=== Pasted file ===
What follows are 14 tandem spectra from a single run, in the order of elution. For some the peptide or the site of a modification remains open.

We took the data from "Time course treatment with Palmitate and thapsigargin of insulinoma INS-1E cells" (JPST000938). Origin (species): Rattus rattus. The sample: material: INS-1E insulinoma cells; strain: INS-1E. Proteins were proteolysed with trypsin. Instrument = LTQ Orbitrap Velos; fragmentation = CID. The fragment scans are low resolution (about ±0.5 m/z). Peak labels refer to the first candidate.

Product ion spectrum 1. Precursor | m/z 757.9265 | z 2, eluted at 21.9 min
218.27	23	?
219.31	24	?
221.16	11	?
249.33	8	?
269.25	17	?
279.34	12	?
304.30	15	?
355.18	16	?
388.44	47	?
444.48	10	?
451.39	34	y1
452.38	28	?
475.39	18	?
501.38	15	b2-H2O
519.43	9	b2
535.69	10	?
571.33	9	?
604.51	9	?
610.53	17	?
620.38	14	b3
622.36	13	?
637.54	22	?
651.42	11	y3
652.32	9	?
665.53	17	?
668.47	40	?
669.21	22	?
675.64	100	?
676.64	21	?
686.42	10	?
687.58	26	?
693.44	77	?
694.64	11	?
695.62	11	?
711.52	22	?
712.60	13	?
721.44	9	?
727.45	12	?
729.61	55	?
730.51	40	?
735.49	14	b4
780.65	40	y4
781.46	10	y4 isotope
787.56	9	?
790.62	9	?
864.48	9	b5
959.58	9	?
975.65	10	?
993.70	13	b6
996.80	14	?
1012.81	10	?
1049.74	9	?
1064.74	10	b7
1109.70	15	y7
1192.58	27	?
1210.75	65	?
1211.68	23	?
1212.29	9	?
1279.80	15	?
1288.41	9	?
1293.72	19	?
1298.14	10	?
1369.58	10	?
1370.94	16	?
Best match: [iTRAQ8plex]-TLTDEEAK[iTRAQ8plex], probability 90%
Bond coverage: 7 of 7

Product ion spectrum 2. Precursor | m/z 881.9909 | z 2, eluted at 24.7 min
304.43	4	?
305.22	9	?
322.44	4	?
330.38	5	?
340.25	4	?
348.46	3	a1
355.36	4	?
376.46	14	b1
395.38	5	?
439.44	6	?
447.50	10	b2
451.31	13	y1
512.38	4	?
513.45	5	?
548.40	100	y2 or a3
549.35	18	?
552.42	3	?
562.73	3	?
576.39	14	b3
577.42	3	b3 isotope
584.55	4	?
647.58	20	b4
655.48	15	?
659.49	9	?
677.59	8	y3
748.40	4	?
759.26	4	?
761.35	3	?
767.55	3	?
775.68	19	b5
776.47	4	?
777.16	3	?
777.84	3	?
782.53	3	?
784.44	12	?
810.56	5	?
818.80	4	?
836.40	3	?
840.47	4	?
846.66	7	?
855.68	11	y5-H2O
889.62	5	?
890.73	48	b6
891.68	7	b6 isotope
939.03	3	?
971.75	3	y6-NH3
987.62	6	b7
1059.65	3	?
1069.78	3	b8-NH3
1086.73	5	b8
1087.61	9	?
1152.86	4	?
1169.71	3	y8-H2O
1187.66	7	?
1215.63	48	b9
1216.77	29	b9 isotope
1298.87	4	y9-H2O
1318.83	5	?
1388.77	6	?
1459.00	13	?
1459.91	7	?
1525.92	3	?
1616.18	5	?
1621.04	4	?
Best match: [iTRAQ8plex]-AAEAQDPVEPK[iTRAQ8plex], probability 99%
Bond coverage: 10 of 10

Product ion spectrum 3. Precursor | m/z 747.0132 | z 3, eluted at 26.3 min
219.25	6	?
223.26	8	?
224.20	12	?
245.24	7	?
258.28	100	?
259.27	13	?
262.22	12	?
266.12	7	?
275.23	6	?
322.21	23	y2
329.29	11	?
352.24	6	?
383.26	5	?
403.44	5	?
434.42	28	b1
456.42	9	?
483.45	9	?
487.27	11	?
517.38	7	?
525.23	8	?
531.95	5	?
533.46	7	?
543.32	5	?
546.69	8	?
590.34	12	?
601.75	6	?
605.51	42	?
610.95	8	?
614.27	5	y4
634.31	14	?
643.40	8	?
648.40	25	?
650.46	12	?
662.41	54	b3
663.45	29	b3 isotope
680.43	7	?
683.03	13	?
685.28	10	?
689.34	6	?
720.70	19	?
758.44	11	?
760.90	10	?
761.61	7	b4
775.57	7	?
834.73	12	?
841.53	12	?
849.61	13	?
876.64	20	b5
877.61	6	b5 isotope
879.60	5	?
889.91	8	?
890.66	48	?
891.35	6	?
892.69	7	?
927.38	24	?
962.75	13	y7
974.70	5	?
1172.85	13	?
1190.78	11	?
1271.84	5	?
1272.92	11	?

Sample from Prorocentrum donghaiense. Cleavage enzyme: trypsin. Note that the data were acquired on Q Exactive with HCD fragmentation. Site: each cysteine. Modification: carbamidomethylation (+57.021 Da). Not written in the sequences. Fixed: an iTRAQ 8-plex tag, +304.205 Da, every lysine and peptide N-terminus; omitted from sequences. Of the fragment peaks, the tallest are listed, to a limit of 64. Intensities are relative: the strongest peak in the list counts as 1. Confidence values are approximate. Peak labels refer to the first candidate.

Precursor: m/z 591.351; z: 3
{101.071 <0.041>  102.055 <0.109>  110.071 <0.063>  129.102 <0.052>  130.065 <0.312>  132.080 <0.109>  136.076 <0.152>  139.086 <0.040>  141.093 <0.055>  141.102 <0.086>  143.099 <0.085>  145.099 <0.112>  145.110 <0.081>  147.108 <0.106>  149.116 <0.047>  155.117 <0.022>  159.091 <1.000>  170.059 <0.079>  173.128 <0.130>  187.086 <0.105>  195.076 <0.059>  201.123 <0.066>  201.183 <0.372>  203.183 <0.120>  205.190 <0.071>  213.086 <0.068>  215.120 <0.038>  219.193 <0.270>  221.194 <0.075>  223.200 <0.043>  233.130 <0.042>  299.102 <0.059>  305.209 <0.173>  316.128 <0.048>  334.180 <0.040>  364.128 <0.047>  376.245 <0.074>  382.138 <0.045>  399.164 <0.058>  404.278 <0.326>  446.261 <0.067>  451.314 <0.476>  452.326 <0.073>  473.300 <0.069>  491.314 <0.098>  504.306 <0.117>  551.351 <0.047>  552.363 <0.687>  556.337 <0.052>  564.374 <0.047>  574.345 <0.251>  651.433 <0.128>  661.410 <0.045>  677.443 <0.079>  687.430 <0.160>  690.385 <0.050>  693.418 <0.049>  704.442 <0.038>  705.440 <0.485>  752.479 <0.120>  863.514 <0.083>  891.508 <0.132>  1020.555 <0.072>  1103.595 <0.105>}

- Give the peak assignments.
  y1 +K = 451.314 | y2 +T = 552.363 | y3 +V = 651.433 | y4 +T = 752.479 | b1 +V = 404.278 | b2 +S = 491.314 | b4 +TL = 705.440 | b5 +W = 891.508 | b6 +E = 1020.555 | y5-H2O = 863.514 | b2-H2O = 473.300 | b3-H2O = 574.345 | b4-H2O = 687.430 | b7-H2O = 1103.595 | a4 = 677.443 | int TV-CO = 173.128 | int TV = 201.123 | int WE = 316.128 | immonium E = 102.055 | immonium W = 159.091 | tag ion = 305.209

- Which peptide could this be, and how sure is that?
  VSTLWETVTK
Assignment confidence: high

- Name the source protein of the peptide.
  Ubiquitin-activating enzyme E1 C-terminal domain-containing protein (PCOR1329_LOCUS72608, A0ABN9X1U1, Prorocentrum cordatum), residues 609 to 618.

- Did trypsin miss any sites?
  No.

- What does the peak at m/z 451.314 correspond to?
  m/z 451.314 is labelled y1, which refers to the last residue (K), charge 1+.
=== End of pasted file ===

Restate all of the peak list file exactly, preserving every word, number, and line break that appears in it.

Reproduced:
What follows are 14 tandem spectra from a single run, in the order of elution. For some the peptide or the site of a modification remains open.

We took the data from "Time course treatment with Palmitate and thapsigargin of insulinoma INS-1E cells" (JPST000938). Origin (species): Rattus rattus. The sample: material: INS-1E insulinoma cells; strain: INS-1E. Proteins were proteolysed with trypsin. Instrument = LTQ Orbitrap Velos; fragmentation = CID. The fragment scans are low resolution (about ±0.5 m/z). Peak labels refer to the first candidate.

Product ion spectrum 1. Precursor | m/z 757.9265 | z 2, eluted at 21.9 min
218.27	23	?
219.31	24	?
221.16	11	?
249.33	8	?
269.25	17	?
279.34	12	?
304.30	15	?
355.18	16	?
388.44	47	?
444.48	10	?
451.39	34	y1
452.38	28	?
475.39	18	?
501.38	15	b2-H2O
519.43	9	b2
535.69	10	?
571.33	9	?
604.51	9	?
610.53	17	?
620.38	14	b3
622.36	13	?
637.54	22	?
651.42	11	y3
652.32	9	?
665.53	17	?
668.47	40	?
669.21	22	?
675.64	100	?
676.64	21	?
686.42	10	?
687.58	26	?
693.44	77	?
694.64	11	?
695.62	11	?
711.52	22	?
712.60	13	?
721.44	9	?
727.45	12	?
729.61	55	?
730.51	40	?
735.49	14	b4
780.65	40	y4
781.46	10	y4 isotope
787.56	9	?
790.62	9	?
864.48	9	b5
959.58	9	?
975.65	10	?
993.70	13	b6
996.80	14	?
1012.81	10	?
1049.74	9	?
1064.74	10	b7
1109.70	15	y7
1192.58	27	?
1210.75	65	?
1211.68	23	?
1212.29	9	?
1279.80	15	?
1288.41	9	?
1293.72	19	?
1298.14	10	?
1369.58	10	?
1370.94	16	?
Best match: [iTRAQ8plex]-TLTDEEAK[iTRAQ8plex], probability 90%
Bond coverage: 7 of 7

Product ion spectrum 2. Precursor | m/z 881.9909 | z 2, eluted at 24.7 min
304.43	4	?
305.22	9	?
322.44	4	?
330.38	5	?
340.25	4	?
348.46	3	a1
355.36	4	?
376.46	14	b1
395.38	5	?
439.44	6	?
447.50	10	b2
451.31	13	y1
512.38	4	?
513.45	5	?
548.40	100	y2 or a3
549.35	18	?
552.42	3	?
562.73	3	?
576.39	14	b3
577.42	3	b3 isotope
584.55	4	?
647.58	20	b4
655.48	15	?
659.49	9	?
677.59	8	y3
748.40	4	?
759.26	4	?
761.35	3	?
767.55	3	?
775.68	19	b5
776.47	4	?
777.16	3	?
777.84	3	?
782.53	3	?
784.44	12	?
810.56	5	?
818.80	4	?
836.40	3	?
840.47	4	?
846.66	7	?
855.68	11	y5-H2O
889.62	5	?
890.73	48	b6
891.68	7	b6 isotope
939.03	3	?
971.75	3	y6-NH3
987.62	6	b7
1059.65	3	?
1069.78	3	b8-NH3
1086.73	5	b8
1087.61	9	?
1152.86	4	?
1169.71	3	y8-H2O
1187.66	7	?
1215.63	48	b9
1216.77	29	b9 isotope
1298.87	4	y9-H2O
1318.83	5	?
1388.77	6	?
1459.00	13	?
1459.91	7	?
1525.92	3	?
1616.18	5	?
1621.04	4	?
Best match: [iTRAQ8plex]-AAEAQDPVEPK[iTRAQ8plex], probability 99%
Bond coverage: 10 of 10

Product ion spectrum 3. Precursor | m/z 747.0132 | z 3, eluted at 26.3 min
219.25	6	?
223.26	8	?
224.20	12	?
245.24	7	?
258.28	100	?
259.27	13	?
262.22	12	?
266.12	7	?
275.23	6	?
322.21	23	y2
329.29	11	?
352.24	6	?
383.26	5	?
403.44	5	?
434.42	28	b1
456.42	9	?
483.45	9	?
487.27	11	?
517.38	7	?
525.23	8	?
531.95	5	?
533.46	7	?
543.32	5	?
546.69	8	?
590.34	12	?
601.75	6	?
605.51	42	?
610.95	8	?
614.27	5	y4
634.31	14	?
643.40	8	?
648.40	25	?
650.46	12	?
662.41	54	b3
663.45	29	b3 isotope
680.43	7	?
683.03	13	?
685.28	10	?
689.34	6	?
720.70	19	?
758.44	11	?
760.90	10	?
761.61	7	b4
775.57	7	?
834.73	12	?
841.53	12	?
849.61	13	?
876.64	20	b5
877.61	6	b5 isotope
879.60	5	?
889.91	8	?
890.66	48	?
891.35	6	?
892.69	7	?
927.38	24	?
962.75	13	y7
974.70	5	?
1172.85	13	?
1190.78	11	?
1271.84	5	?
1272.92	11	?

Sample from Prorocentrum donghaiense. Cleavage enzyme: trypsin. Note that the data were acquired on Q Exactive with HCD fragmentation. Site: each cysteine. Modification: carbamidomethylation (+57.021 Da). Not written in the sequences. Fixed: an iTRAQ 8-plex tag, +304.205 Da, every lysine and peptide N-terminus; omitted from sequences. Of the fragment peaks, the tallest are listed, to a limit of 64. Intensities are relative: the strongest peak in the list counts as 1. Confidence values are approximate. Peak labels refer to the first candidate.

Precursor: m/z 591.351; z: 3
{101.071 <0.041>  102.055 <0.109>  110.071 <0.063>  129.102 <0.052>  130.065 <0.312>  132.080 <0.109>  136.076 <0.152>  139.086 <0.040>  141.093 <0.055>  141.102 <0.086>  143.099 <0.085>  145.099 <0.112>  145.110 <0.081>  147.108 <0.106>  149.116 <0.047>  155.117 <0.022>  159.091 <1.000>  170.059 <0.079>  173.128 <0.130>  187.086 <0.105>  195.076 <0.059>  201.123 <0.066>  201.183 <0.372>  203.183 <0.120>  205.190 <0.071>  213.086 <0.068>  215.120 <0.038>  219.193 <0.270>  221.194 <0.075>  223.200 <0.043>  233.130 <0.042>  299.102 <0.059>  305.209 <0.173>  316.128 <0.048>  334.180 <0.040>  364.128 <0.047>  376.245 <0.074>  382.138 <0.045>  399.164 <0.058>  404.278 <0.326>  446.261 <0.067>  451.314 <0.476>  452.326 <0.073>  473.300 <0.069>  491.314 <0.098>  504.306 <0.117>  551.351 <0.047>  552.363 <0.687>  556.337 <0.052>  564.374 <0.047>  574.345 <0.251>  651.433 <0.128>  661.410 <0.045>  677.443 <0.079>  687.430 <0.160>  690.385 <0.050>  693.418 <0.049>  704.442 <0.038>  705.440 <0.485>  752.479 <0.120>  863.514 <0.083>  891.508 <0.132>  1020.555 <0.072>  1103.595 <0.105>}

- Give the peak assignments.
  y1 +K = 451.314 | y2 +T = 552.363 | y3 +V = 651.433 | y4 +T = 752.479 | b1 +V = 404.278 | b2 +S = 491.314 | b4 +TL = 705.440 | b5 +W = 891.508 | b6 +E = 1020.555 | y5-H2O = 863.514 | b2-H2O = 473.300 | b3-H2O = 574.345 | b4-H2O = 687.430 | b7-H2O = 1103.595 | a4 = 677.443 | int TV-CO = 173.128 | int TV = 201.123 | int WE = 316.128 | immonium E = 102.055 | immonium W = 159.091 | tag ion = 305.209

- Which peptide could this be, and how sure is that?
  VSTLWETVTK
Assignment confidence: high

- Name the source protein of the peptide.
  Ubiquitin-activating enzyme E1 C-terminal domain-containing protein (PCOR1329_LOCUS72608, A0ABN9X1U1, Prorocentrum cordatum), residues 609 to 618.

- Did trypsin miss any sites?
  No.

- What does the peak at m/z 451.314 correspond to?
  m/z 451.314 is labelled y1, which refers to the last residue (K), charge 1+.